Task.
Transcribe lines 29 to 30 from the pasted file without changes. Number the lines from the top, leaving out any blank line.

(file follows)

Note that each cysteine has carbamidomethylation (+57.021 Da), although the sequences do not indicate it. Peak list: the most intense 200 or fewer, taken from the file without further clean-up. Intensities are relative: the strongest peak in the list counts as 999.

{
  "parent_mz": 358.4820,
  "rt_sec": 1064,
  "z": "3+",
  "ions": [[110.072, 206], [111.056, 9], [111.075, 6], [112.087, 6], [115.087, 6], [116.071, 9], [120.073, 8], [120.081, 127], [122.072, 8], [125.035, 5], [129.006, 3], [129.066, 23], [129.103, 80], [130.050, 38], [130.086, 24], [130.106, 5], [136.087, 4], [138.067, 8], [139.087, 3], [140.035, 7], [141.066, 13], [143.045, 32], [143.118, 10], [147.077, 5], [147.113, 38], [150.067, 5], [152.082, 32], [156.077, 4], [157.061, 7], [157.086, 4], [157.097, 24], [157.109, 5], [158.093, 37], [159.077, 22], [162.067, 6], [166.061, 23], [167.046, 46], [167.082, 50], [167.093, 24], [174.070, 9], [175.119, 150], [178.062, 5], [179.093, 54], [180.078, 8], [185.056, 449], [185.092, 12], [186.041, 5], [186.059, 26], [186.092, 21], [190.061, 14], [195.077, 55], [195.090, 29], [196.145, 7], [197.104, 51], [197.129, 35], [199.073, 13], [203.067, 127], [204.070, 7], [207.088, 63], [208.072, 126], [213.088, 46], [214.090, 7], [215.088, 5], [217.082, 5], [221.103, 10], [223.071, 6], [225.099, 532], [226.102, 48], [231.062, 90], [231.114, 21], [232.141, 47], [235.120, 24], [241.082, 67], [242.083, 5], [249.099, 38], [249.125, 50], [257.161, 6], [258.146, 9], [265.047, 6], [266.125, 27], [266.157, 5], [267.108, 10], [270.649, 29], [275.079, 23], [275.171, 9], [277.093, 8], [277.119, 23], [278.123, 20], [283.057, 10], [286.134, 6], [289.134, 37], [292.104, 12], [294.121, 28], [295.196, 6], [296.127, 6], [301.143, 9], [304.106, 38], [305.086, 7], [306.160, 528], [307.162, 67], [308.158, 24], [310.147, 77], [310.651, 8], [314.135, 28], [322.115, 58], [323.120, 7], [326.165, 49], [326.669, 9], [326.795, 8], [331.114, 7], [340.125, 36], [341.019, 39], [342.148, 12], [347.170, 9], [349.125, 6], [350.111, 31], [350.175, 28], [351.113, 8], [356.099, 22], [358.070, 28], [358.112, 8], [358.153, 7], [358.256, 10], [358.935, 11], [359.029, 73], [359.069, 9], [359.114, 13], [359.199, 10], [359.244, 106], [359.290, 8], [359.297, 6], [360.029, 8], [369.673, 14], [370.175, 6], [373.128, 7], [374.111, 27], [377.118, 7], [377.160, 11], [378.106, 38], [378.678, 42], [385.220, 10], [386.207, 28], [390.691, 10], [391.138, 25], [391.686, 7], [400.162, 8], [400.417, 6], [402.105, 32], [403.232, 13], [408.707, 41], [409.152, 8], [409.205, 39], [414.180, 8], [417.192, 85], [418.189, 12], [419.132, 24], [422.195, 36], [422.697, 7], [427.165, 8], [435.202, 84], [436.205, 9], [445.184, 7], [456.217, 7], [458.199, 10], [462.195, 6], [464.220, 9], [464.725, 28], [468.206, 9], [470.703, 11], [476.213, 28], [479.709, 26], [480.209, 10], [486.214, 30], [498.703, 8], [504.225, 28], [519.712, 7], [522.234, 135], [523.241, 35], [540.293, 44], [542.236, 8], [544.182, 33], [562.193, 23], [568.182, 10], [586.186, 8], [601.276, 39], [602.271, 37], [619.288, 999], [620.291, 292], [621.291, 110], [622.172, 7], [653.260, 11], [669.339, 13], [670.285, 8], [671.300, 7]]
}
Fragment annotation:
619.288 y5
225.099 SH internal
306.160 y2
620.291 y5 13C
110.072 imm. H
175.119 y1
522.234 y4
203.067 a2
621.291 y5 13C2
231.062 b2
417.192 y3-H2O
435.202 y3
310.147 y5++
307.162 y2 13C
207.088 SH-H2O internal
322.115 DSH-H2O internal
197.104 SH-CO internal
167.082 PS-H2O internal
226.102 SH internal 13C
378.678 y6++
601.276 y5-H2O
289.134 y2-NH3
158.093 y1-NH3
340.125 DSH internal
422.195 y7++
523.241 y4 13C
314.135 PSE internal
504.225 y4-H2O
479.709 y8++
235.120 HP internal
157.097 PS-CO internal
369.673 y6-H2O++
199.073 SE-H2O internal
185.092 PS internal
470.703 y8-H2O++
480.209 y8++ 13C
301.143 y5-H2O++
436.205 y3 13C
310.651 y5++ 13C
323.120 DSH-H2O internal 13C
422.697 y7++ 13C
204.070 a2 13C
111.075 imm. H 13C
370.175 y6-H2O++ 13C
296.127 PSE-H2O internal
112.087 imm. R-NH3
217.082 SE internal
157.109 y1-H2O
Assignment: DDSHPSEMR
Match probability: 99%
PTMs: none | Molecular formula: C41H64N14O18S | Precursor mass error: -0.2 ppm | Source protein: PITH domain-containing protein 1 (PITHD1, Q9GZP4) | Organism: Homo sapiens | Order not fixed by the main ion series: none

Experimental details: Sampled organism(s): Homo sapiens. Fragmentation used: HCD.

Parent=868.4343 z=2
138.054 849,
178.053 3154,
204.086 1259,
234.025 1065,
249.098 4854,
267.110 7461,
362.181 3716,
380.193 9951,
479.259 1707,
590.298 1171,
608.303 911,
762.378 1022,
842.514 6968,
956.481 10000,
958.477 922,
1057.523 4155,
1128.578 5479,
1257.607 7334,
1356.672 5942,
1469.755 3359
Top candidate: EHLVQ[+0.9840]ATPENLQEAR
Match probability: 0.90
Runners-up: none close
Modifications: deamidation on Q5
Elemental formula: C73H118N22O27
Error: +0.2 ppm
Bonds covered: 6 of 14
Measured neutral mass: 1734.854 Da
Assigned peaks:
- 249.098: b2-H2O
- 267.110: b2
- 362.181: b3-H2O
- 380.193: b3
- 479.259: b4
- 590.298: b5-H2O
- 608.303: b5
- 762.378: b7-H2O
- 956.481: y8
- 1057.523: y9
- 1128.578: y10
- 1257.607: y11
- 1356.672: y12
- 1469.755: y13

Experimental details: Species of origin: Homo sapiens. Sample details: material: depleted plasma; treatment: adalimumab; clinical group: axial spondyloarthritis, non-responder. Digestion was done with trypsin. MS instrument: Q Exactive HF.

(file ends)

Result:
601.276 y5-H2O
289.134 y2-NH3